Highly effective method to prevent lens fungus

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mrmekon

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I'm not sure if this belongs in the "Camera Repairs & Modification" or "Ethics" subforum 🙃

Today I was poking around the scholarly corners of the internet looking for any interesting lessons on preventing fungal growth in camera lenses, and stumbled across a small research paper on just that topic by the U.S. Army. They demonstrated excellent success! Apparently, they've been sitting on this knowledge since 1946, but I've never seen anyone mention it in a camera forum.

So, tip of the day: coating the inside of your telescopes, binoculars, and camera lenses with radium is apparently an extremely effective and long-lasting fungal prevention method!

In addition to great anti-fungal properties, they point out that radium "is relatively easy and safe to handle," and, since it lasts for literally millennia, you can transfer it to new lenses when retiring your old ones! I wonder if the binoculars also keep your eyes warm on cold winter nights?

They decided against trying uranium, after finding it less effective against fungal growth. It's that tasty, highly-absorbable alpha radiation that fungus craves, and uranium just doesn't have enough punch.

They did note that Panatomic X film showed a "halo" when stored in the vicinity of such a lens for too long, but claimed the photographs were unaffected if shot in a reasonable amount of time. I guess the author presumes no real photographer would leave film in a camera for 30 days... and that's why this is in the "ethics" subforum!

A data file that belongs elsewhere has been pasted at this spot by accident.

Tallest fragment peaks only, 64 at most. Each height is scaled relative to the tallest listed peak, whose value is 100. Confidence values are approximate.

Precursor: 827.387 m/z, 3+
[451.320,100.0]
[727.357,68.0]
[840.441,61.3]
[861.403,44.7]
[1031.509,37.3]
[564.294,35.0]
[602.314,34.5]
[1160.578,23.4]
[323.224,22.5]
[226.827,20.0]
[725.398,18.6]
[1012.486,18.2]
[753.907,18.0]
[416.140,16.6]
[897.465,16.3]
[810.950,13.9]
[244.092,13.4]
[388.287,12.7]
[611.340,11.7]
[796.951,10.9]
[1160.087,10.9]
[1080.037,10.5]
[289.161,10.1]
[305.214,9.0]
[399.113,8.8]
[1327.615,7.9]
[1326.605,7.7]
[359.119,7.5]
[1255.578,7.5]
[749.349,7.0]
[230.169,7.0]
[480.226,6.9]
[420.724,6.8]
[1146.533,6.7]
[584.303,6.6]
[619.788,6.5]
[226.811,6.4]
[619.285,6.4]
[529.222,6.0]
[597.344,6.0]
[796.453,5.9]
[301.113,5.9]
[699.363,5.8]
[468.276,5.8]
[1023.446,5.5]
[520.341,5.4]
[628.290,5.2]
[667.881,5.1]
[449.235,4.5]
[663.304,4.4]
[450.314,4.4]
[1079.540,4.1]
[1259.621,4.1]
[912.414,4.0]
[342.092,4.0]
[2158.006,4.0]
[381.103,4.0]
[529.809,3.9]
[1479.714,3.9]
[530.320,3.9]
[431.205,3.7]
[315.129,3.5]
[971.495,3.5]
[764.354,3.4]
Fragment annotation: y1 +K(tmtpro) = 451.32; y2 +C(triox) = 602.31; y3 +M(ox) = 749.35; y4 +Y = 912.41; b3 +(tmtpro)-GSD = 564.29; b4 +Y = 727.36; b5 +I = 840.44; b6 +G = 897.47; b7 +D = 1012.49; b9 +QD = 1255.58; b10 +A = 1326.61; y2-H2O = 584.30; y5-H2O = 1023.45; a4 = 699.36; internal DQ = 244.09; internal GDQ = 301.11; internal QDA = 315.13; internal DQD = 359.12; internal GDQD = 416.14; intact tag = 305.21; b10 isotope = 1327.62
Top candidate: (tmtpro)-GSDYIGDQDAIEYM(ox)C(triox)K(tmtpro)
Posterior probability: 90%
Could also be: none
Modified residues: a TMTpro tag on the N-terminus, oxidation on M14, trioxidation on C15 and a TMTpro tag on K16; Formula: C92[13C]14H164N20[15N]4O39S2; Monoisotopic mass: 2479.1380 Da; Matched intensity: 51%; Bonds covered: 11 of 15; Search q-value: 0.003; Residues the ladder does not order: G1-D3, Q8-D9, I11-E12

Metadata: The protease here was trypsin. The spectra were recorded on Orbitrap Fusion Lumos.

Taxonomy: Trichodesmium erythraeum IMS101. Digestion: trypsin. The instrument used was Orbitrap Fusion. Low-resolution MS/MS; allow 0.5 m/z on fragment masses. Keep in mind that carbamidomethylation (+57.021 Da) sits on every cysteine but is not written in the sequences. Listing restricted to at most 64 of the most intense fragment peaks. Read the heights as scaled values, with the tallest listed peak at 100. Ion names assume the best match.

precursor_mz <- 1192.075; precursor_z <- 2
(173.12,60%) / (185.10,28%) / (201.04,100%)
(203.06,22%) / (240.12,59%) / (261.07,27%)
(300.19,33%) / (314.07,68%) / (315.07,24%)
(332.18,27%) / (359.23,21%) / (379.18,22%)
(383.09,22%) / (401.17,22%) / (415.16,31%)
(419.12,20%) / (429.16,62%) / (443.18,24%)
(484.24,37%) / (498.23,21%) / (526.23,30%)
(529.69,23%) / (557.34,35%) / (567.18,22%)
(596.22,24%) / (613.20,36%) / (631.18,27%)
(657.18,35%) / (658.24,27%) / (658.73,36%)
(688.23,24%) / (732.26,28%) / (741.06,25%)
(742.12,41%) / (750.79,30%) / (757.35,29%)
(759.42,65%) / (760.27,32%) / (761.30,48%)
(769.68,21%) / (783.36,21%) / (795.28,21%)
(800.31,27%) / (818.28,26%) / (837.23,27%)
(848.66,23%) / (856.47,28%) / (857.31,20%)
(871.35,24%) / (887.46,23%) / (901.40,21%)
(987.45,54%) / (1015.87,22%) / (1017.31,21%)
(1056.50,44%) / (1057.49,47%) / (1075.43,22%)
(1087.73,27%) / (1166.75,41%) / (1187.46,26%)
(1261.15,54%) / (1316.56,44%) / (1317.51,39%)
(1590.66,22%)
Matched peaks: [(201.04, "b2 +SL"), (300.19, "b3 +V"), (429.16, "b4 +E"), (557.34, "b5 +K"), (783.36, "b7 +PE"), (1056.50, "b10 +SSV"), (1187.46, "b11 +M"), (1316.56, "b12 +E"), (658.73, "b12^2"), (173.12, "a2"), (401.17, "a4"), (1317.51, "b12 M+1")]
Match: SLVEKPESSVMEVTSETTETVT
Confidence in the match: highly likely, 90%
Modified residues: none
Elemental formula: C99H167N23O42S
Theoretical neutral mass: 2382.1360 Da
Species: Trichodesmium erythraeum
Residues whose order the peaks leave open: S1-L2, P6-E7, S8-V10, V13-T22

The paper is "Preventing the Fungus Fouling of Optical Instruments." by Richard E. Vicklund (https://doi.org/10.1021/ie50440a011). I'm afraid it's not freely available, but I'm sure your local SCIence-HUB would let you...RUmmage around in their library, and maybe find a free copy? (<-- this is also why it's in the "ethics" subforum)
 

Sirius Glass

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Put the lens with to aperture completely open in direct sunshine in a window for several days or weeks.
 

Don Heisz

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Put the lens with to aperture completely open in direct sunshine in a window for several days or weeks.

Is that to make it radioactive or to reduce its radioactivity?

I.e., did you read anything other than the title of the post?

@mrmekon -- funny find. Not surprising. But funny.
 

ic-racer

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Put the lens with to aperture completely open in direct sunshine in a window for several days or weeks.

That is foolish when you could put radioactivity to work for you in the comfort of your home, any time of the day or night! No more birds pooping on the lens!
 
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mrmekon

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Put the lens with to aperture completely open in direct sunshine in a window for several days or weeks.
I.e., did you read anything other than the title of the post?

Heh, I didn't want to say it. But @Sirius Glass, your comment is actually what I was searching for in the first place; leaving lenses in the sun is the standard recommendation, but has anybody actually studied whether it works? Apparently not... glass fungus is not a hot topic for formal research.

The research on just UV interaction with fungus is... complicated. Some fungus dies, some is "suspended", and some thrives.

But nothing survives alpha radiation bombardment 😄
 

Sirius Glass